Fast Forward…

The motivation for this post came after reviewing some of my work from thirty years ago. I realize there is room for improvement. For starters, I could have modified my list of criteria and weighted some more/less than others. However, I believe that it can serve as a framework for arcade and mobile games today.

As a further caveat, these methods were based on my experiences from 1982 – 1985. Without prior experience in a new industry, still thought of nothing more than a passing fad, it really was the “wild west”. I analyzed what I felt was important with the tools that I had.

atari games logoI could have altered my past work to appear more wise or current, but that wouldn’t really be truthful. For me, the fun was in the journey. It was a learning process and I used what was available to me. Back then I didn’t even know what game analysis or user research was. I would learn more at Atari Games, but that wouldn’t be until 1987. I plan to write about those years in the future.

Today game analysis involves analytics, with access to more data than anyone could ever want. User research and gamification sometimes make games appear to be more science than art. The mistake is when the science becomes the art and games feel mechanically transparent. Mr. Arakawa reminded me we sold “entertainment” and it has guided me ever since.

Criteria I initially labeled as “easy to learn,” “perception of goal,” “concentration required” and “randomness & variety” now fall into the broad categories of engagement and retention.

Perform your own game analysis. Analyze your own game against similar games today and yesteryear. How do they measure up? What are the common denominators? Define your own key metrics and the criteria you deem necessary for a successful game. Each genre will have different metrics.

Or use such a tool as a means to identify what’s important for success. Then use it to help keep a game on track. Working on a game for months (or longer), yet being able to stand back and view as only one of thousands of choices isn’t easy.

It’s the rare indie who can objectively view their game through the fresh eyes of a consumer. This is a worthwhile check-in that should occur through multiple points during iteration.

As an advocate of engagement, if you’re reading this…mission accomplished! I’d love to hear your comments.

Thanks for reading!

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10 Responses to Methodologies to Analyze Classic Arcade Games

  1. Frank Ballouz says:

    Well done, Mo Mo!!

  2. Jeff Walker says:

    Well done Jerry. I think all of us in the coin-operated amusement marketing side of things had a much harder challenge of selling units of entertainment time versus our counterparts selling package goods. Great article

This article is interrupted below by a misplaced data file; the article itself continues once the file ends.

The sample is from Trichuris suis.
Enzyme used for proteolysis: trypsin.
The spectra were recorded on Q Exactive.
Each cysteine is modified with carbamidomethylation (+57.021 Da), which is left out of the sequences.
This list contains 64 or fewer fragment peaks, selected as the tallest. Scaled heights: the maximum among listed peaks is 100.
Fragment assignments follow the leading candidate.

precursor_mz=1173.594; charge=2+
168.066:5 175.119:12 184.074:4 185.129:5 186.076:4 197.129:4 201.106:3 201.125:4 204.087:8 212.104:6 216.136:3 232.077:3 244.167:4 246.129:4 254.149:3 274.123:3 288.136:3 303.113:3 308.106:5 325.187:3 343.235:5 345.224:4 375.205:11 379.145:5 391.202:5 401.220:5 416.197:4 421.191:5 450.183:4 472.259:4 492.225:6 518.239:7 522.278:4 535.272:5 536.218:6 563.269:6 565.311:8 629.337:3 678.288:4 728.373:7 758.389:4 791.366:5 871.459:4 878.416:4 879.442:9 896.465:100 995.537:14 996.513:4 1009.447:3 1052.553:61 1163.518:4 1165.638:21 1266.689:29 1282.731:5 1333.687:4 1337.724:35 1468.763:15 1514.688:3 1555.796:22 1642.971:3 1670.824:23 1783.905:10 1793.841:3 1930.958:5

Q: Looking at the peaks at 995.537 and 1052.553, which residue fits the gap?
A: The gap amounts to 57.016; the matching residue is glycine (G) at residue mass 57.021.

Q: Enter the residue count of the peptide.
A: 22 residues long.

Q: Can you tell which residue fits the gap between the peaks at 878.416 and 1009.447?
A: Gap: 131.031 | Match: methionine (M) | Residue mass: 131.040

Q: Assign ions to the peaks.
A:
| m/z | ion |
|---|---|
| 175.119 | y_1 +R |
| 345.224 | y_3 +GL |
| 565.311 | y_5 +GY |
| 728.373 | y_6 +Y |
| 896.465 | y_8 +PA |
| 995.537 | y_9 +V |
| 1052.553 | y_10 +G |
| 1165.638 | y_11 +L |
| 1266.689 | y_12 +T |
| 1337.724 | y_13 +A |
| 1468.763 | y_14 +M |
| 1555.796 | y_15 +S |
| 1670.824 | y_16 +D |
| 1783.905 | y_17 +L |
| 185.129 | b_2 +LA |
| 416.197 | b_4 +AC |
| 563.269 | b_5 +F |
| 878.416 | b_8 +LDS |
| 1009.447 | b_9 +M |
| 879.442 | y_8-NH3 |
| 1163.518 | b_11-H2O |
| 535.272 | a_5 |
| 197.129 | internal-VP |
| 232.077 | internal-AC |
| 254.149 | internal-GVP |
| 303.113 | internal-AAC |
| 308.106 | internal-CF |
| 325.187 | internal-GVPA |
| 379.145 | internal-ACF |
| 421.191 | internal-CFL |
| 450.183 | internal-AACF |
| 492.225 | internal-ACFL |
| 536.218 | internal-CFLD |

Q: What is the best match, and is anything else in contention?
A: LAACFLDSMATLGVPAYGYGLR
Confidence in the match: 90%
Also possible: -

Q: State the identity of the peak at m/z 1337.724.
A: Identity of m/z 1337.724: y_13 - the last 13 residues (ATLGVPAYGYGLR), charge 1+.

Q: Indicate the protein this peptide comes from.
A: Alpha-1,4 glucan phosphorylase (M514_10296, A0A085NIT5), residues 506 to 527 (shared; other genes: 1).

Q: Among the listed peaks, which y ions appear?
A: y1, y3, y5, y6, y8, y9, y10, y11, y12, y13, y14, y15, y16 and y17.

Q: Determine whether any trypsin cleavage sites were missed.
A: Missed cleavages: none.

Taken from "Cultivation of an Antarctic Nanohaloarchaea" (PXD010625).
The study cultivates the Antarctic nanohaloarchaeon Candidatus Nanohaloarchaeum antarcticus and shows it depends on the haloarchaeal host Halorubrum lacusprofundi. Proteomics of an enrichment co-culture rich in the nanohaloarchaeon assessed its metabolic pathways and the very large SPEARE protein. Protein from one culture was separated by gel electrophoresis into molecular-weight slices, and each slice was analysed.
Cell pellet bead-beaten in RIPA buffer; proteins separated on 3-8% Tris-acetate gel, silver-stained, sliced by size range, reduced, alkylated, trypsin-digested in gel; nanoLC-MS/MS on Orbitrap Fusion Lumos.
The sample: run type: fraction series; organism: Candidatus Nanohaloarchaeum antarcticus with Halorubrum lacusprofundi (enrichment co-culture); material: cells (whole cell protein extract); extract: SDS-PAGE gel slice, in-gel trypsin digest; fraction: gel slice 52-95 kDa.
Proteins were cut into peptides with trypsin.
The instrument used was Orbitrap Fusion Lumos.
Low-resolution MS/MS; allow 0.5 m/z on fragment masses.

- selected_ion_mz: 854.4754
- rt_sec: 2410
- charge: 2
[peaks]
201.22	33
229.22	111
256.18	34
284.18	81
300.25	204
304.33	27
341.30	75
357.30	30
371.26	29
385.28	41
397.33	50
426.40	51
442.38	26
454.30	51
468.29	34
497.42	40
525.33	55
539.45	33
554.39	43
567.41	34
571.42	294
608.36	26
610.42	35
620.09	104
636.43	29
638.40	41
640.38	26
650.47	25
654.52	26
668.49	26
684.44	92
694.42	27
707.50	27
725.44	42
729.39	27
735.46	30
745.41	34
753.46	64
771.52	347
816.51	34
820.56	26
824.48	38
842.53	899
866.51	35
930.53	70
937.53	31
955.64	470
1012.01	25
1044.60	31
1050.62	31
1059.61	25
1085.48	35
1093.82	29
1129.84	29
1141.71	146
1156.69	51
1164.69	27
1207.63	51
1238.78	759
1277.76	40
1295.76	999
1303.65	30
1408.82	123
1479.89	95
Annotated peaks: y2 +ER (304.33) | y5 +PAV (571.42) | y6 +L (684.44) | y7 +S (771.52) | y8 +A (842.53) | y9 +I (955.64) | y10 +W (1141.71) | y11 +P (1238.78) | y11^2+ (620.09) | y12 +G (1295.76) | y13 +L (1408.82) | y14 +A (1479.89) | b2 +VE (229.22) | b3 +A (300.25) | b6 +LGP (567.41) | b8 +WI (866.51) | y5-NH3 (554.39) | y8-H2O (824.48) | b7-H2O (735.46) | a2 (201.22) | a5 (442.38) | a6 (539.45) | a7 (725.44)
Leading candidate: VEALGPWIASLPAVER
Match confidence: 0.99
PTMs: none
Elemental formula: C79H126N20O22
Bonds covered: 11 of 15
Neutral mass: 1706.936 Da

• Jerry Momoda says:

      Thank you Jeff! I agree with your challenge comment. We couldn’t B.S. a game was good when it wasn’t. The cashbox told the truth. But coin-op sales people really knew/know how to sell the less than great product. That takes chops. Coin-op has so many great stories to tell. The game is the game, yes? 🙂

  3. Mark West says:

    That’s a well-written article, Jerry, and it opened my eyes to the marketing research done in those days. I should have listened to more of your advice for “Danger Express”!

    • Jerry Momoda says:

      Well thank you Mark! As you know, at Atari Games we used a more process-minded approach to game development. Looking back, somehow incorporating an approach like mine into the concept approval process and at milestones might have been useful. I still remember how awesome an artist you are! Thanks for reading!

    • Jerry Momoda says:

      Nice article. Thanks for the heads up on using my Paperboy evaluation. At Atari, I worked with Dave Ralston on the Cyberball series. Dave designed 720, and co-designed Paperboy, Rampart and others.

      FYI, I wrote the Paperboy evaluation while at Nintendo. At each tradeshow I sought out new competitor offerings. I shared my competitive evaluations with Nintendo management, sales, and R&D in Japan.

  4. Cool article about classic arcade games. I had no idea that there were collection reports that could document how much each game earned. It could be fun to see how those earnings changed over time especially with new games that had come out.

    • Jerry Momoda says:

      Taylor, thank you for your comment. Perhaps there’s enough “meat” on the subject to write a follow up post and drill down more on the subject. Back in the day, collection reports were used to justify many a game buying decision. In arcade gamings heyday, the constant flow of new games put a lot of earnings pressure on existing games.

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